3. @infinite growth... You say that "The Bible clearly teaches that poverty can be eliminated from any society." But the scripture you cite is addressed to the People of Israel, chosen by God from among the nations, not " any society".

    4. @Infinite Growth: The same passage that refers to "there need be no poor people among you" goes on to say "if anyone is poor among you" and so on. Further, all must deal with the poverty implied by illness, in particular that illness that will kill in old age if some accidental injury does not take us earlier. (For, as we can manifestly see from the advances in medicine in the last 200 years, a very great many of the illnesses that killed people in past eras are curable, and in theory a great many that kill us today will also be curable in the future. Hence, had we but more resources (including inventions) we might have survived these.) God does not suggest that all men might escape physical death if only we follow his plan.

      @ScottD, I agree that we should be prepared to think about the difference between those sufferings which are themselves perfective of us, and those which are destructive of our physical welfare (even if we can benefit spiritually from them): e.g. the wholesome discipline of strong exercise versus excess work that wears down the body (and mind). Yet even in the former category, I suggest that the suffering entailed in the discipline of such hard effort is not "natural" to us absolutely speaking, but is natural in the qualified sense that it belongs to us GIVEN original sin (and personal sin): now that we have lost Original Justice and the preternatural graces, needed and wholesome activity that is physically demanding is unpleasant and superficially unwelcome - i.e. entails suffering - but originally man would have taken delight in the physical activities that produce optimum health and strength, and those activities would produce sweat and tiredness, but not distaste or suffering. Even more, men would not have needed to undertake activities meant to overcome the moral and spiritual defects of concupiscence, so there would have been no need for the unpleasantness of purely disciplinary acts of self-limitations (like giving up sweets for Lent); those acts intellectually discerned to be well-advised for developing moral strength would be desirable and enjoyed, not suffered. It is because of sin that we have lost the preternatural gifts such as freedom from concupiscence and need to undergo the suffering of such discipline. Thus it is unnatural in one sense, while natural given the condition of sin.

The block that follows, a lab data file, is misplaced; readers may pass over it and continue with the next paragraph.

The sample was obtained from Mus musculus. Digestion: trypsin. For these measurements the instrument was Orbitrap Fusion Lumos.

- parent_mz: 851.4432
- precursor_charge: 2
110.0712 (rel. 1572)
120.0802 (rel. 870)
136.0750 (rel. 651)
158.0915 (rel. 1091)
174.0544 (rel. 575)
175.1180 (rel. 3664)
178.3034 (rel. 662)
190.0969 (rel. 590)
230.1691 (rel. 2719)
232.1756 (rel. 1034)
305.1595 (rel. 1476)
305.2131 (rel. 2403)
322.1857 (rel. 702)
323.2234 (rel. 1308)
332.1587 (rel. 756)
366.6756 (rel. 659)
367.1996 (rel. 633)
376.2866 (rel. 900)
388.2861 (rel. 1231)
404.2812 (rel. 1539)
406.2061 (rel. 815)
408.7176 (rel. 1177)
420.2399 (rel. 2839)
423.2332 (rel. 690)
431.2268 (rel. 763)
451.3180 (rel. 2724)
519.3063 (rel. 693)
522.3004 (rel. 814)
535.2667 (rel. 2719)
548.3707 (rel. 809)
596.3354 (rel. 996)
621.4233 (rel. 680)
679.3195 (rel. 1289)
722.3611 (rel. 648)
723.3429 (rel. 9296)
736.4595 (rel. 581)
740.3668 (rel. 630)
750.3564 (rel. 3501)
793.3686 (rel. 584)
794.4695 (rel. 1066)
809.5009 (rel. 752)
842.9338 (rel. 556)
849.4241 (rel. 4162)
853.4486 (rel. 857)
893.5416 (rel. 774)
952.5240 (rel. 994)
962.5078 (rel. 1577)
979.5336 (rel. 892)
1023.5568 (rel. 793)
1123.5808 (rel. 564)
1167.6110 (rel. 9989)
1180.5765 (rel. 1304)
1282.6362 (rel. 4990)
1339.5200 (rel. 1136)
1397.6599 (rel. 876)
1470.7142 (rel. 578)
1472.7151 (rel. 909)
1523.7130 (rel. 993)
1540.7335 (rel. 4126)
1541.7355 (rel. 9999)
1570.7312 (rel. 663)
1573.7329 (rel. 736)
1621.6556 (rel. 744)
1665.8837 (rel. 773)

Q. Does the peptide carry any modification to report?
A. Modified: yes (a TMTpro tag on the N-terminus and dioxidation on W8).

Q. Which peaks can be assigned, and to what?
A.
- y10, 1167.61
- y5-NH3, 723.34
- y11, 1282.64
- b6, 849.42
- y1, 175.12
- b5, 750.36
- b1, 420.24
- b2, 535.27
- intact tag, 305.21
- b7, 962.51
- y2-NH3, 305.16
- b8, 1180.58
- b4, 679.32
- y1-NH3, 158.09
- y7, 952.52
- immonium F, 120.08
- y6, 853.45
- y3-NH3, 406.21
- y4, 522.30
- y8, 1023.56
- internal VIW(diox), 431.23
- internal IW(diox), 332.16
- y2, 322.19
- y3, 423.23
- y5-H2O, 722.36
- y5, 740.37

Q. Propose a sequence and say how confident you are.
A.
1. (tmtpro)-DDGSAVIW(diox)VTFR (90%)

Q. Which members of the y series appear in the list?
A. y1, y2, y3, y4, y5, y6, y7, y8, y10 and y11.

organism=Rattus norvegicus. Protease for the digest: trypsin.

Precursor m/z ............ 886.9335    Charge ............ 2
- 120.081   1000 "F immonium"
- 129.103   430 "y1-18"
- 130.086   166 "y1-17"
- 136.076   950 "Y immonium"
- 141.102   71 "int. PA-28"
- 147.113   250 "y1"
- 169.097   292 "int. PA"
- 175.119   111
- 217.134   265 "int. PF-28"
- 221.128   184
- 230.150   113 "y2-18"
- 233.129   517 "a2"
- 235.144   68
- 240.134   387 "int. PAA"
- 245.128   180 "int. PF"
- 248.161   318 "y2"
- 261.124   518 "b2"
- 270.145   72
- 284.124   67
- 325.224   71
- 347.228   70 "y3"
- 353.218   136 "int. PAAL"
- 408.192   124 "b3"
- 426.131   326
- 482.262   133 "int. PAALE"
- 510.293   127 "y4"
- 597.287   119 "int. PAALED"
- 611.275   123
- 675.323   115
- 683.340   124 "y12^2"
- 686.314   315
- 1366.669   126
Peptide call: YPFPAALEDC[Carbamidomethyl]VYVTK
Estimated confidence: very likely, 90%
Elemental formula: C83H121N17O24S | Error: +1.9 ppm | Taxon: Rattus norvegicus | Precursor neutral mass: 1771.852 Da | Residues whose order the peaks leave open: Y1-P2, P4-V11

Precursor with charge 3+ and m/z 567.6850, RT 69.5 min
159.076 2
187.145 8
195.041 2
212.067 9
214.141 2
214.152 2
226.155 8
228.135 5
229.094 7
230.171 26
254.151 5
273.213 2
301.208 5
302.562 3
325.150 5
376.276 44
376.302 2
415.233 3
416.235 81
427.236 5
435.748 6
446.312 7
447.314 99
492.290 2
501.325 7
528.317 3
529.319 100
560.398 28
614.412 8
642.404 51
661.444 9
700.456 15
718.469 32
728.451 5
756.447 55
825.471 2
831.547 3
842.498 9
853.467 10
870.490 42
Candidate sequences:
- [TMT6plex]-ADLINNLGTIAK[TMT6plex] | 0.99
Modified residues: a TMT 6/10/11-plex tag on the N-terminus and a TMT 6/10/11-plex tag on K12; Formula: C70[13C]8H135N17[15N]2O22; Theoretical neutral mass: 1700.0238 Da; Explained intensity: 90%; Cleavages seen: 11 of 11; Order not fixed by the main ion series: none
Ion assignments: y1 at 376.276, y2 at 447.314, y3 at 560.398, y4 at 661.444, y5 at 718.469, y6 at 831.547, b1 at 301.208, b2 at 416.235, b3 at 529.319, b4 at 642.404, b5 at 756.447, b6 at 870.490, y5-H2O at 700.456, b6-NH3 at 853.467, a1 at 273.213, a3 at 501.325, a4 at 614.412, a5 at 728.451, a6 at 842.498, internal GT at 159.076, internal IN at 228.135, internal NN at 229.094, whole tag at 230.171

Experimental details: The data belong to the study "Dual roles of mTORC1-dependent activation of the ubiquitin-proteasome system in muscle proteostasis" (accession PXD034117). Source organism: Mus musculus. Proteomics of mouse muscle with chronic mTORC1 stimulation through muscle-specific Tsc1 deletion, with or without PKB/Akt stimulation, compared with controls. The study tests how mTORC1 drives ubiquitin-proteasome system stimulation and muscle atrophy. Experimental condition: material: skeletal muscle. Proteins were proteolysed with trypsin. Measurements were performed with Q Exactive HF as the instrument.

I also agree that we should think it foolish to refuse to support innovation to develop better techniques to alleviate suffering, and that this covers both technology and better social platforms for delivering aid to everyone. I do not claim that all leftists actually think we could alleviate all suffering if we did have better distribution of available resources, but sometimes they speak as if that is their position. My central point is that EVEN IF we had morally and physically perfect distribution of all resources, people would still die, and (under God's Providence) would die at various ages from various causes producing different kinds of suffering, and so there will be unequal suffering no matter what. As a result, the notion of a theoretically "perfect" distribution of goods (to achieve absolutely equal outcomes) is basically wrong-headed, and we should be instead prepared to embrace such suffering as cannot be REASONABLY removed. This is implied in the Christian embracing the cross; the wisdom to know whether x suffering in the concrete can be reasonably removed is a prudential judgment that sometimes is known by the individual sufferer within his own condition, sometimes by societal constructs, and (broadly) by a confluence of internal and external factors.

    5. The real criticisms of lefty wealth redistributists is in the methods, not the goal of alleviating poverty, right?